1. Anhalt carpet, mid–16th century
Cotton warp, silk weft, wool pile, asymmetrically knotted; L. 317 1/2 in., W. 167 in.
Gift of Samuel H. Kress Foundation, 1946
The great medallion carpet on a golden yellow ground, known after the name of its former owner as the Anhalt carpet, was woven in Persia around the middle of the sixteenth century. The multicolored peacocks that punctuate its design of spiraling vines and stylized blossoms link its imagery to Islamic concepts of Paradise. The carpet's remarkable state of preservation and its color, unusual among surviving carpets of this period, add to its stunning visual impact.
2. "Polonaise" carpet, Safavid period (1501–1722), 17th century
Iran, Isfahan or Kashan
Cotton (warp and weft), silk (weft and pile), metal–wrapped thread; asymmetrically knotted pile, brocaded; H. 160 in. (406.4 cm), W. 69 5/8 in. (176.8 cm)
Gift of John D. Rockefeller, Jr., 1950
When, in 1878, a carpet similar to this one was exhibited in Paris, it was assumed that the coats of arms woven into the rug were Polish and that the rug was made in Poland. It was later recognized that this group, distinguished by a silk pile and metallic brocading, was Persian, made during and after the reign of Shah cAbbas I, beginning around the end of the sixteenth or early seventeenth century. The name, however, persisted, and more than 200 examples still bear the name. Many pairs of the type, as here, also survive.
The type of design on this carpet has its roots in earlier Iranian carpets, but the rich silk pile, highlighted with gold and silver brocading, and muted but lively colors, signaled a change from the past. The tightly controlled overall pattern of compartments formed by overlapping cartouches in orange, yellow, red, green, and brown on a silver-and-gold brocaded ground is adorned by floral and leaf-vine systems with palmette motifs. Reports of European travelers mentioned the capital city of Isfahan as the center of Safavid court production. Probably many of the finest examples of Polonaise carpets were produced there for local patrons or on orders from the shah as special gifts or as commissions for export. The richness and elegance of the Polonaise carpets reflect the current taste of the wealthy Iranian court, and also the Baroque taste of Europe, where they were particularly admired.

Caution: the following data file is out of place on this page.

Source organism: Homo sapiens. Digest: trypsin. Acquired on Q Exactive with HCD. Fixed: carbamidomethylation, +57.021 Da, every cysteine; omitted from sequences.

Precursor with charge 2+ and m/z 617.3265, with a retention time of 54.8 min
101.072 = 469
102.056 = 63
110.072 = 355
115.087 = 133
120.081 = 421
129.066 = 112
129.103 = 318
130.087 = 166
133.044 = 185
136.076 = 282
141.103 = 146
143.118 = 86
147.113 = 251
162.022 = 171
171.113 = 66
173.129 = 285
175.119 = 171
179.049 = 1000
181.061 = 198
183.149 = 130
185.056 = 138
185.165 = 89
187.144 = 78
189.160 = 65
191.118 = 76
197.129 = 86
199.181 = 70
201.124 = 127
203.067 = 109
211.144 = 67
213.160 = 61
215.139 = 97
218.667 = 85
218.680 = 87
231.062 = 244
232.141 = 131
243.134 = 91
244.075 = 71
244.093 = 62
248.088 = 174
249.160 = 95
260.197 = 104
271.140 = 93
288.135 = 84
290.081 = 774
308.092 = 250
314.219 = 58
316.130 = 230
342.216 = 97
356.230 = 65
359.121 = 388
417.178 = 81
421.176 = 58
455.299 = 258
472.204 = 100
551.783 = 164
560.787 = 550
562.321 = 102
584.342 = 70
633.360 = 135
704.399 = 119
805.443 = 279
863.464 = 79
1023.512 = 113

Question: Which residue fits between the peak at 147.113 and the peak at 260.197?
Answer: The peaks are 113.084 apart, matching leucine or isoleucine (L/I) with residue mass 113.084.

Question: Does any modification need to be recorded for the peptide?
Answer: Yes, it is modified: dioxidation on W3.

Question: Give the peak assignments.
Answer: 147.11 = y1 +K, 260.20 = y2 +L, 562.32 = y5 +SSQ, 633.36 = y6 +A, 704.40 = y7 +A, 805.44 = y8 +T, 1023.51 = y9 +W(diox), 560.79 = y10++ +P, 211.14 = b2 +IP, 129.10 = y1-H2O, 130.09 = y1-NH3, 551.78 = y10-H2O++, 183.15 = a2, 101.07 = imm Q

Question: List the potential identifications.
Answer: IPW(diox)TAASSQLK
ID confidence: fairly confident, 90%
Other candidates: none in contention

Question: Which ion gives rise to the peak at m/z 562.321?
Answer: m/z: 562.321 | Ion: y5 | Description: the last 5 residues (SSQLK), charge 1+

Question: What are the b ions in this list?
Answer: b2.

3. The Emperor's Carpet (detail), mid–16th century
Iran (probably Herat)
Silk (warp and weft), wool (pile), asymmetrically knotted pile; 24 ft. 8 in. x 10 ft. 10 in. (7.51 x 3.3 m)
Rogers Fund, 1943
The Emperor's Carpet belongs to a group of carpets thought to have been produced in the eastern Iranian city of Herat, in the province of Khorasan. This group is identified by a purple-red ground, a blue or green border with touches of yellow, an elaborate floral pattern, scrolls, arabesques, and in early pieces, animals. The Emperor's Carpet is decorated with all of these identifying features. The natural and fabulous animals include pheasant like birds, spotted stags, chi-lins, lions, dragons, and other beasts, some alone and some in combat. The exterior border contains a scrolled vine pattern with various animal heads appearing within arabesques, cloud bands, and flowers.
These features are a testament to the exchange between Persian and Chinese models, which is most evident in illuminated manuscripts of the Tabriz courtly style. The inner border contains poetic verses in Persian, comparing the royal Safavid realms to a meadow, the sky, flowers, and gems, ending with praise for the shah. Symbolically, the design on the carpet recalls a garden in springtime, with its allusions to the divine Garden of Paradise.